Friday, November 16, 2012

Time to make the stock

Thanksgiving approaches, and one of the most important ingredients I must have is stock -- good, rich, homemade turkey stock.

It's the week before the big dinner.  I bought a couple turkey wings and a turkey neck at Giunta's in Reading Terminal Market.  

I filmed an 8-qt stockpot with some peanut oil, added the turkey parts, a couple carrtos, a rib of celery, and a halved, unpeeled onion.  Roasted the meat and veggies at 350°F for about an hour, until the meat was browned.  This is my shortcut -- I just roast the meat in the same pot in which I'm going to make the stock.  All the browned bits and meat juices are captured, and only one thing to clean up. 

You absolutely can make the stock with unbrowned (raw) meat.  The result will be delicious, too, though much lighter in color than this version.  I'm fond of more darkly colored and flavored stocks, even poultry stocks, which are more typically done with raw, rather than roasted, meat.  The vegetables roasted along with the meat add a lot of flavor and color to the stock.  Beef stock is almost always made with roasted beef and beef bones.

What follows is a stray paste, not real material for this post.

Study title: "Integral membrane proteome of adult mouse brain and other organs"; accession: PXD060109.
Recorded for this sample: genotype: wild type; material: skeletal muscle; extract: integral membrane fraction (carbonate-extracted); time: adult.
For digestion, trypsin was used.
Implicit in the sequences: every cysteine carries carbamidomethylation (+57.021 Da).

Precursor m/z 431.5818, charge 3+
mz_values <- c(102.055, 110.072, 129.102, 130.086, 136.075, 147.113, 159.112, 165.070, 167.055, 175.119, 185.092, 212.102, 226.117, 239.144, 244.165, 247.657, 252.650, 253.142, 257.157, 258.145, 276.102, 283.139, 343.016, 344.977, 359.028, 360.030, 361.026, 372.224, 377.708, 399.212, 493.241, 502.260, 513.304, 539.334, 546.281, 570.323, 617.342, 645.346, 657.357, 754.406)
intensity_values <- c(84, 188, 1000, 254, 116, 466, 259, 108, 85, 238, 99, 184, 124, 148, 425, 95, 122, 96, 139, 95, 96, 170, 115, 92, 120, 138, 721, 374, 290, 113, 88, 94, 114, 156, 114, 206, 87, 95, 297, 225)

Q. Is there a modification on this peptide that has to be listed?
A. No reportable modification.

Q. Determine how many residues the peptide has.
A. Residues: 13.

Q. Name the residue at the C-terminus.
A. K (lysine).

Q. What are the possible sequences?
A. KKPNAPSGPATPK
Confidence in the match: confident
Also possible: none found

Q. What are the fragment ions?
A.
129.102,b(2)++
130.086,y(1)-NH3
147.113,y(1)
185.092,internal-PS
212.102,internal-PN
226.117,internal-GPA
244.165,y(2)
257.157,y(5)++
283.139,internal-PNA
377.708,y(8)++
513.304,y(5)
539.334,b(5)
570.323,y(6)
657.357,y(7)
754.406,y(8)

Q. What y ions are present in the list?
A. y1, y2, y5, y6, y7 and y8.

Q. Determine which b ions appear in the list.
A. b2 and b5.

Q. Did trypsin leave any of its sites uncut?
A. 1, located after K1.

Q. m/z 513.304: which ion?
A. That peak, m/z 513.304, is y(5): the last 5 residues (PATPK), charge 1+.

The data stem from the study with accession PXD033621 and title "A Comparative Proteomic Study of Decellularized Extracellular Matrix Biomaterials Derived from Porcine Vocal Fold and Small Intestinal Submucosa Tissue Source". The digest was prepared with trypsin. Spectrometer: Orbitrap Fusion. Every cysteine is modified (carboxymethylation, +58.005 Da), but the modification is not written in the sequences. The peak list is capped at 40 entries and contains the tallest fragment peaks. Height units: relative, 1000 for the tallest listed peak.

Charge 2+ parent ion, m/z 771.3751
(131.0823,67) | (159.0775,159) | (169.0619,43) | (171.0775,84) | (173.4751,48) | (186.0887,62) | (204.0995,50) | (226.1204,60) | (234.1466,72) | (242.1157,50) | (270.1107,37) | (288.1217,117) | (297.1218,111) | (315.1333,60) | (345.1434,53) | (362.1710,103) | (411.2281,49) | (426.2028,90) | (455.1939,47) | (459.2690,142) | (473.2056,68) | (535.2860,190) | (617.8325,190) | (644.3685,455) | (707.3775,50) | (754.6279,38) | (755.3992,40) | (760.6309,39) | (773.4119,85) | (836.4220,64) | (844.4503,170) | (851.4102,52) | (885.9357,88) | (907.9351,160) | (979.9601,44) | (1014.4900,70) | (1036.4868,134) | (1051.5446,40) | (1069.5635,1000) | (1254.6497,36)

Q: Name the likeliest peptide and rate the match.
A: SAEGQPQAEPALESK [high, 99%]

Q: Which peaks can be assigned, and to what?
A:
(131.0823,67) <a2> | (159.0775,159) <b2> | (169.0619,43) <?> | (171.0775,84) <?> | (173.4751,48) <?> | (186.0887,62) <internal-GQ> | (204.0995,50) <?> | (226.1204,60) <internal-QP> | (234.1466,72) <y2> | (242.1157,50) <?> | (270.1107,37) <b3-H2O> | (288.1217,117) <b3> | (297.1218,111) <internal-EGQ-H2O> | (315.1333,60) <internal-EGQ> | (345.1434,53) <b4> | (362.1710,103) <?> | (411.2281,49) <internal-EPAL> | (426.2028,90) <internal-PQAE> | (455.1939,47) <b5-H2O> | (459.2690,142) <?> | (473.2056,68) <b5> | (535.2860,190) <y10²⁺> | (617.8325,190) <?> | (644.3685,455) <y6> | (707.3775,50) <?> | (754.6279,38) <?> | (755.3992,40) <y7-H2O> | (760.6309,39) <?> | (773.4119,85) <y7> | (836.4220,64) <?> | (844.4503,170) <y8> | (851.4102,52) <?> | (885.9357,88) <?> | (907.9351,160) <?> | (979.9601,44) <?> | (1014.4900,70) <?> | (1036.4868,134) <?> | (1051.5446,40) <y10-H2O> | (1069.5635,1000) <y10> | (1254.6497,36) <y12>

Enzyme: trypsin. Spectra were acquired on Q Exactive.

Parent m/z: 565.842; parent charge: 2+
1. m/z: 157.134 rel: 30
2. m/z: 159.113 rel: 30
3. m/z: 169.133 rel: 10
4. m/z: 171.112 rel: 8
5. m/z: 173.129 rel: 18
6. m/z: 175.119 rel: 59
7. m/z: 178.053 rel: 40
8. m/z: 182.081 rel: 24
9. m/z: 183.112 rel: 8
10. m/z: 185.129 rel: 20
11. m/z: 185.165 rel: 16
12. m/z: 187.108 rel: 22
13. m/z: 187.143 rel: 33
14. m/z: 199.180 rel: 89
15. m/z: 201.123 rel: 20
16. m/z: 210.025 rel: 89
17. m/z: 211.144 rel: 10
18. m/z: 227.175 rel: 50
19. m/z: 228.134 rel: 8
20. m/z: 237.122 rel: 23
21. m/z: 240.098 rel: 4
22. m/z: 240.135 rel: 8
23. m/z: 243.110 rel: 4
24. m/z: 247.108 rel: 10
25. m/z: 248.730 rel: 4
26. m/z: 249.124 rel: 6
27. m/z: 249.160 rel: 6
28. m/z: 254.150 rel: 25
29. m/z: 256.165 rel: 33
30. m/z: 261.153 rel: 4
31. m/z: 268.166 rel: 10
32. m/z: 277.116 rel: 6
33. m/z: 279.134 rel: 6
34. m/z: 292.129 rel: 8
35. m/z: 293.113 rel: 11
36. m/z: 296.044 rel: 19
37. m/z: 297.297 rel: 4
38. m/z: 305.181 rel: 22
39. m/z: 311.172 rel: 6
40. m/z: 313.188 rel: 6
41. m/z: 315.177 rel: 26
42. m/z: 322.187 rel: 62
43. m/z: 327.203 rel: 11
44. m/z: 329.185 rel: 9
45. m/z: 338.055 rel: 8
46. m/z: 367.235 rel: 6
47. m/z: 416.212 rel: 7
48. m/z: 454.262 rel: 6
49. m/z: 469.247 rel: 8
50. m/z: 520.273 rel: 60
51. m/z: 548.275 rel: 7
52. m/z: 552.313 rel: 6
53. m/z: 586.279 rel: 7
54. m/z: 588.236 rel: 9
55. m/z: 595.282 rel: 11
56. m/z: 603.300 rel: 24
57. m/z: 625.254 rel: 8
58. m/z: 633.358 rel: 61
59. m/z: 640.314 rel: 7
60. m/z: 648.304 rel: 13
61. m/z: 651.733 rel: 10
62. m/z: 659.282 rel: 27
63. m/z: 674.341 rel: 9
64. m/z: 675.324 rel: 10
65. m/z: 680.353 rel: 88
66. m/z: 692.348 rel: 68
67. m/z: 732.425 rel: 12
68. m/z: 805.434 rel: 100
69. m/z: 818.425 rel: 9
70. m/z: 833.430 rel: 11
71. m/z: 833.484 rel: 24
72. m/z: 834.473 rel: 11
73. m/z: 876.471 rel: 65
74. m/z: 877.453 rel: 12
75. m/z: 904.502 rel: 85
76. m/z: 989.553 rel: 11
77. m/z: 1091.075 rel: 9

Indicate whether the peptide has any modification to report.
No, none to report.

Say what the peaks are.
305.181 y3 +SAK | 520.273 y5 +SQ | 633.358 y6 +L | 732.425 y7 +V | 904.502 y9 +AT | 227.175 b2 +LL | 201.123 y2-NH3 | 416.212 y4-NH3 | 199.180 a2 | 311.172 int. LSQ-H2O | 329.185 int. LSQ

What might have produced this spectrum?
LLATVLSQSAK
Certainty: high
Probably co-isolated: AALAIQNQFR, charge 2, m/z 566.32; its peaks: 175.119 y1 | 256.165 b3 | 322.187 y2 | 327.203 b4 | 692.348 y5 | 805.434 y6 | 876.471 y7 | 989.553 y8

Covered the roasted bits with about 10 cups of water, added a couple bay leaves, a generous bunch of parsley, stems and leaves, a teaspoon of dried thyme, and a few garlic cloves, unpeeled and cut in half.  Brought the pot to a boil, lowered the heat to a bare simmer, then let it simmer for about 2 hours, partly covered.  Turned off the heat, and let it sit several hours to cool.  Strained it into a container, and refrigerated it. 

I do NOT season the stock at this point, preferring to season the dish that I'm going to use it in -- the stuffing, the gravy, or as liquid to baste the turkey.  

This is the best, richest, homemade stock ever. 

 Roasted turkey wings and neck, with onion, carrot, celery,
covered with water, and ready to simmer.

Added a couple bay leaves, garlic cloves, parsley, and a teaspoon of dried thyme.
Simmered two hours, then let sit until cooled. 
Strained, and refrigerated.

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